Sanders Takes Campaign-Killing Position on Felon Voting

Sanders' position on felon voting is logical, yet politically suicidal.

Yesterday Bernie Sanders responded to a question at a CNN town hall event in Manchester NH noting all felons — even those currently incarcerated — should be allowed to vote.  It’s almost like he’s trying to kill his campaign in the crib.

A week after the sixth anniversary of the Boston Marathon bombing, Sanders implied that even the surviving marathon bomber, Dzhokar Tsarnaev, currently on federal death row at the Florence, Colorado federal Supermax prison for his role in the terrorist attack, should retain his right to vote.

Restoration of felons’ voting rights has gained traction lately, though the states are far apart on their approaches to restoration of rights.  In Sanders’ home state of Vermont, felons don’t lose rights even when incarcerated, likely a product of a unique political culture of a state whose motto, Freedom and Unity, hints at the balance between the individual liberty of the person and the collective needs of the state.  All 50 states and DC allow preservation or restoration of felons’ voting rights, and differ largely on when restoration can occur, and whether restoration is automatic, or requires the fulfillment of some condition by the felon. 

In reality, when we allow voting by felons is mostly a function of line drawing, and isn’t the binary proposition that some represent.  In reality, the positions that a felon does not lose his rights while incarcerated, and that the felon loses his rights only while incarcerated with automatic restoration after released — embraced by 14 states and DC — aren’t that far apart.  Sociologically, if we really believe in rehabilitation, and we really believe there is a place for felons to reintegrate into society after they have paid their sentence, voting is integral to full social and political participation.  Restoration of voting rights makes perfect sense — but maintaining those rights in prison is definitively a minority position.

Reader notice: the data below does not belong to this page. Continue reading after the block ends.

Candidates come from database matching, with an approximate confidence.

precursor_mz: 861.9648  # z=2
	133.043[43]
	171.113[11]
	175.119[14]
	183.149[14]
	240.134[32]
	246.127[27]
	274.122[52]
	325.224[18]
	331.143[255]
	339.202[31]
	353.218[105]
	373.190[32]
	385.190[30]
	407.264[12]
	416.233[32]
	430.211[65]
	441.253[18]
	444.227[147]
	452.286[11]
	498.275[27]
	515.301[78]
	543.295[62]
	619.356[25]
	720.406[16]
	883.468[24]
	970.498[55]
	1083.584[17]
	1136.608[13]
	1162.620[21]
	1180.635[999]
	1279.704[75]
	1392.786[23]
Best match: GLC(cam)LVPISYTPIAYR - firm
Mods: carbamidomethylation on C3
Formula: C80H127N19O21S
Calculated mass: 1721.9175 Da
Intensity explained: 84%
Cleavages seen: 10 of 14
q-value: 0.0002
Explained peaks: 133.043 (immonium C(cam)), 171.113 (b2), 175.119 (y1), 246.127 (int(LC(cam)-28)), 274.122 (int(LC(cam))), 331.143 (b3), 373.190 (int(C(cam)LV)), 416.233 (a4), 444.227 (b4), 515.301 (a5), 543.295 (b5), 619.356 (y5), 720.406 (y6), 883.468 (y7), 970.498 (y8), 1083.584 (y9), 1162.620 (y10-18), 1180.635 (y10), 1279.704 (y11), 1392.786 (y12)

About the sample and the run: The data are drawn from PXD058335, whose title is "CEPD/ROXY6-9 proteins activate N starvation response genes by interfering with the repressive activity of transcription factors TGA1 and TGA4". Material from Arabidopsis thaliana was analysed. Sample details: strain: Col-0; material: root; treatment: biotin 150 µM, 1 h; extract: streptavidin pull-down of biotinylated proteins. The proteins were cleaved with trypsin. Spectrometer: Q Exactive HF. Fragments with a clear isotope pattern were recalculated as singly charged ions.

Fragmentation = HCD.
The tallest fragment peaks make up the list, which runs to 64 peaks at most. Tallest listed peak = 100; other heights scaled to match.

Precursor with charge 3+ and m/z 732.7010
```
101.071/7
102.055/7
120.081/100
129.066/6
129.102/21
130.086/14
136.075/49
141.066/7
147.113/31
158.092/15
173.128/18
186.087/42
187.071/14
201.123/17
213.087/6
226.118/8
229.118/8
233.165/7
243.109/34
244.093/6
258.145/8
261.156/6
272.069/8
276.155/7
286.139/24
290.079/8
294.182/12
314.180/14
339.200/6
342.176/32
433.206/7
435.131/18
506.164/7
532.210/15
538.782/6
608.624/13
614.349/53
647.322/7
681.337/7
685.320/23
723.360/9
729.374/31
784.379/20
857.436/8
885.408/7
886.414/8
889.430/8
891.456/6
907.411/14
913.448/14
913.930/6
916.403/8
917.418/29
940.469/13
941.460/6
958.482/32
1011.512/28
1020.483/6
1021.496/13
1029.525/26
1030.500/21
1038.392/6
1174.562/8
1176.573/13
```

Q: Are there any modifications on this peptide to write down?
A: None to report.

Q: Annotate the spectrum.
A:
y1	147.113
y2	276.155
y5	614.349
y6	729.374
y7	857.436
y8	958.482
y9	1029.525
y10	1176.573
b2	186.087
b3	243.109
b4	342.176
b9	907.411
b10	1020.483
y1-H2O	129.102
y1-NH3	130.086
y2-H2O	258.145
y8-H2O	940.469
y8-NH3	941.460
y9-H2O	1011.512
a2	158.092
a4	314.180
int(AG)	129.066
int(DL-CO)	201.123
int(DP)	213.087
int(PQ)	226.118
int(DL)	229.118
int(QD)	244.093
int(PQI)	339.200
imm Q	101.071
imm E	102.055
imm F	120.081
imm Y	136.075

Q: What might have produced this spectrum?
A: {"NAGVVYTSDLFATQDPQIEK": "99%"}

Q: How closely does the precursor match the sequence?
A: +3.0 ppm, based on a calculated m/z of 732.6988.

The idea that the Boston marathon bomber, Timothy McVeigh, a convicted child molester, a drug gang shooter, or Bernie Madoff should be able to influence the system from confinement, the fundamental rules of which were broken which led to the incarceration to begin with, does not sit well with most folks.  The fact that only two New England states, Maine and Vermont, with their unique social and political cultures that do not resonate much with people from the South and Midwest, preserve voting rights for incarcerated volumes, speaks volumes about how the rest of the country sees this issue.

Sanders illustrates on this issue just how tone deaf he may be to how the rest of the country sees a lot of issues.  He hasn’t recognized how unique Vermont, and New England is in relation to the rest of the country, and how that which works great in Vermont might not carry that well in Texas. 

The wiser statement might have been “Hey, we have a unique way of doing this in Vermont, but this is an issue of state law, and the states should have the discretion to make their own choices” after which he might have talked about reconciliation and reintegration as public goods.

If he’s going to be a viable national candidate, he needs to figure that out soon, if he didn’t kill his own campaign with this statement.

FILED UNDER: Bernie Sanders, Campaign 2020, Crime
Butch Bracknell
About Butch Bracknell
Butch Bracknell is an international security lawyer. A career Marine, he is a father, Truman National Security Project member, and Sorensen Political Leaders Program fellow. All posts are his personal views only, not representing any organization. Follow him on Twitter at @ButchBracknell.

Comments

  1. Michael Reynolds says:

    I agree. This was a stupid own-goal. I am 100% in favor of restoring voting rights to people who’ve done their time. And 100% against letting prisoners vote.

    18